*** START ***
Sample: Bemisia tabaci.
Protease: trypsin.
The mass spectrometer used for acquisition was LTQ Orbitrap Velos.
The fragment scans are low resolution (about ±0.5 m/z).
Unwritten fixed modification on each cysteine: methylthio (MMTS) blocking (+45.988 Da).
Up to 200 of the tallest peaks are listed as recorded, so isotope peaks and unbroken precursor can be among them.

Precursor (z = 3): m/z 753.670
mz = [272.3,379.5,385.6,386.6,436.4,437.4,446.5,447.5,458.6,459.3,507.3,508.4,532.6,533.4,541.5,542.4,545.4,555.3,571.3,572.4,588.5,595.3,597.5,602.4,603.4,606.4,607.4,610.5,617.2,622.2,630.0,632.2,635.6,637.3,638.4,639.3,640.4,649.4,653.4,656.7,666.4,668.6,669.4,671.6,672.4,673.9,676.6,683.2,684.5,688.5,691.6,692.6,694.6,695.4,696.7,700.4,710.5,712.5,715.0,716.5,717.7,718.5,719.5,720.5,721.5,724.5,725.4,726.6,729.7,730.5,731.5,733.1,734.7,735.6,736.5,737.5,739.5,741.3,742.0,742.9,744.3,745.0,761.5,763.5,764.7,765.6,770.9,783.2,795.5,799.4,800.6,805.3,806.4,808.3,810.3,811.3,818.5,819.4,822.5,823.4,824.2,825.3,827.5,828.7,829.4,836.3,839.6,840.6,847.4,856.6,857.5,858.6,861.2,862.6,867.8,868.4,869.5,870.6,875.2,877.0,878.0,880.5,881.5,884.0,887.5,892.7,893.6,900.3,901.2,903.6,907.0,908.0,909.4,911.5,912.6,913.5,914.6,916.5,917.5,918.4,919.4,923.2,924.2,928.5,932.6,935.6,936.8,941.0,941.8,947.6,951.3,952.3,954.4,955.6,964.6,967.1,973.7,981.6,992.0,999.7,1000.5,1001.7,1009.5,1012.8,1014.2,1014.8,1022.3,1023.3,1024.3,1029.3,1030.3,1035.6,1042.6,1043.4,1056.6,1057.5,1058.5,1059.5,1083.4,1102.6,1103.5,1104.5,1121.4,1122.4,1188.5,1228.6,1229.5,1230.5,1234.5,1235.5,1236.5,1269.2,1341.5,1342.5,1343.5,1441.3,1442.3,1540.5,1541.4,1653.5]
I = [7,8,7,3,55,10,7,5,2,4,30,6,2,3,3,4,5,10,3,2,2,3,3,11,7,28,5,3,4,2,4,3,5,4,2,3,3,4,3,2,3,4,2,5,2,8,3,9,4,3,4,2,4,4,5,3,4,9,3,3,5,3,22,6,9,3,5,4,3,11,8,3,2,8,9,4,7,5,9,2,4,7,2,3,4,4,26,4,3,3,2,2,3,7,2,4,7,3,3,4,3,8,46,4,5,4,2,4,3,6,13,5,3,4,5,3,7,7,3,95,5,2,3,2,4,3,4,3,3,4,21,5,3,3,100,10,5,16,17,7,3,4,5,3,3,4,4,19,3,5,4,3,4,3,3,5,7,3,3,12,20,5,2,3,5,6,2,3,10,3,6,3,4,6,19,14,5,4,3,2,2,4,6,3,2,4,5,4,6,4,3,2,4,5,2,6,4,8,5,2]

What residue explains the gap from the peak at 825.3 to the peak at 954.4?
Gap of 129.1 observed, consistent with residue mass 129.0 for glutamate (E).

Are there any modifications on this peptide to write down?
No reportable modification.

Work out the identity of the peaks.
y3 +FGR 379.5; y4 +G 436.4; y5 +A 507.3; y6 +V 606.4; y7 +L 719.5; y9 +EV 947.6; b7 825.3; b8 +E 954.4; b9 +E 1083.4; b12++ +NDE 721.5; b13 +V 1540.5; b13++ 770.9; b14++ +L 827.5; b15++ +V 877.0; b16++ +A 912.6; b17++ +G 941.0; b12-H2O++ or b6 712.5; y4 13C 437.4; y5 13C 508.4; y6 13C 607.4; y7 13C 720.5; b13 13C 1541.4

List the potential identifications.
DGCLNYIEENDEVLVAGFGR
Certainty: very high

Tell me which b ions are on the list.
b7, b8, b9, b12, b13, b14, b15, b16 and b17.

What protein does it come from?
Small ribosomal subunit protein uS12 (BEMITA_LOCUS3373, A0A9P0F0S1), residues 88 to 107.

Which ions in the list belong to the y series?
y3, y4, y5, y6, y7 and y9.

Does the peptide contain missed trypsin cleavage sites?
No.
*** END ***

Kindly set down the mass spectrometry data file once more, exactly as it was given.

Sample: Bemisia tabaci.
Protease: trypsin.
The mass spectrometer used for acquisition was LTQ Orbitrap Velos.
The fragment scans are low resolution (about ±0.5 m/z).
Unwritten fixed modification on each cysteine: methylthio (MMTS) blocking (+45.988 Da).
Up to 200 of the tallest peaks are listed as recorded, so isotope peaks and unbroken precursor can be among them.

Precursor (z = 3): m/z 753.670
mz = [272.3,379.5,385.6,386.6,436.4,437.4,446.5,447.5,458.6,459.3,507.3,508.4,532.6,533.4,541.5,542.4,545.4,555.3,571.3,572.4,588.5,595.3,597.5,602.4,603.4,606.4,607.4,610.5,617.2,622.2,630.0,632.2,635.6,637.3,638.4,639.3,640.4,649.4,653.4,656.7,666.4,668.6,669.4,671.6,672.4,673.9,676.6,683.2,684.5,688.5,691.6,692.6,694.6,695.4,696.7,700.4,710.5,712.5,715.0,716.5,717.7,718.5,719.5,720.5,721.5,724.5,725.4,726.6,729.7,730.5,731.5,733.1,734.7,735.6,736.5,737.5,739.5,741.3,742.0,742.9,744.3,745.0,761.5,763.5,764.7,765.6,770.9,783.2,795.5,799.4,800.6,805.3,806.4,808.3,810.3,811.3,818.5,819.4,822.5,823.4,824.2,825.3,827.5,828.7,829.4,836.3,839.6,840.6,847.4,856.6,857.5,858.6,861.2,862.6,867.8,868.4,869.5,870.6,875.2,877.0,878.0,880.5,881.5,884.0,887.5,892.7,893.6,900.3,901.2,903.6,907.0,908.0,909.4,911.5,912.6,913.5,914.6,916.5,917.5,918.4,919.4,923.2,924.2,928.5,932.6,935.6,936.8,941.0,941.8,947.6,951.3,952.3,954.4,955.6,964.6,967.1,973.7,981.6,992.0,999.7,1000.5,1001.7,1009.5,1012.8,1014.2,1014.8,1022.3,1023.3,1024.3,1029.3,1030.3,1035.6,1042.6,1043.4,1056.6,1057.5,1058.5,1059.5,1083.4,1102.6,1103.5,1104.5,1121.4,1122.4,1188.5,1228.6,1229.5,1230.5,1234.5,1235.5,1236.5,1269.2,1341.5,1342.5,1343.5,1441.3,1442.3,1540.5,1541.4,1653.5]
I = [7,8,7,3,55,10,7,5,2,4,30,6,2,3,3,4,5,10,3,2,2,3,3,11,7,28,5,3,4,2,4,3,5,4,2,3,3,4,3,2,3,4,2,5,2,8,3,9,4,3,4,2,4,4,5,3,4,9,3,3,5,3,22,6,9,3,5,4,3,11,8,3,2,8,9,4,7,5,9,2,4,7,2,3,4,4,26,4,3,3,2,2,3,7,2,4,7,3,3,4,3,8,46,4,5,4,2,4,3,6,13,5,3,4,5,3,7,7,3,95,5,2,3,2,4,3,4,3,3,4,21,5,3,3,100,10,5,16,17,7,3,4,5,3,3,4,4,19,3,5,4,3,4,3,3,5,7,3,3,12,20,5,2,3,5,6,2,3,10,3,6,3,4,6,19,14,5,4,3,2,2,4,6,3,2,4,5,4,6,4,3,2,4,5,2,6,4,8,5,2]

What residue explains the gap from the peak at 825.3 to the peak at 954.4?
Gap of 129.1 observed, consistent with residue mass 129.0 for glutamate (E).

Are there any modifications on this peptide to write down?
No reportable modification.

Work out the identity of the peaks.
y3 +FGR 379.5; y4 +G 436.4; y5 +A 507.3; y6 +V 606.4; y7 +L 719.5; y9 +EV 947.6; b7 825.3; b8 +E 954.4; b9 +E 1083.4; b12++ +NDE 721.5; b13 +V 1540.5; b13++ 770.9; b14++ +L 827.5; b15++ +V 877.0; b16++ +A 912.6; b17++ +G 941.0; b12-H2O++ or b6 712.5; y4 13C 437.4; y5 13C 508.4; y6 13C 607.4; y7 13C 720.5; b13 13C 1541.4

List the potential identifications.
DGCLNYIEENDEVLVAGFGR
Certainty: very high

Tell me which b ions are on the list.
b7, b8, b9, b12, b13, b14, b15, b16 and b17.

What protein does it come from?
Small ribosomal subunit protein uS12 (BEMITA_LOCUS3373, A0A9P0F0S1), residues 88 to 107.

Which ions in the list belong to the y series?
y3, y4, y5, y6, y7 and y9.

Does the peptide contain missed trypsin cleavage sites?
No.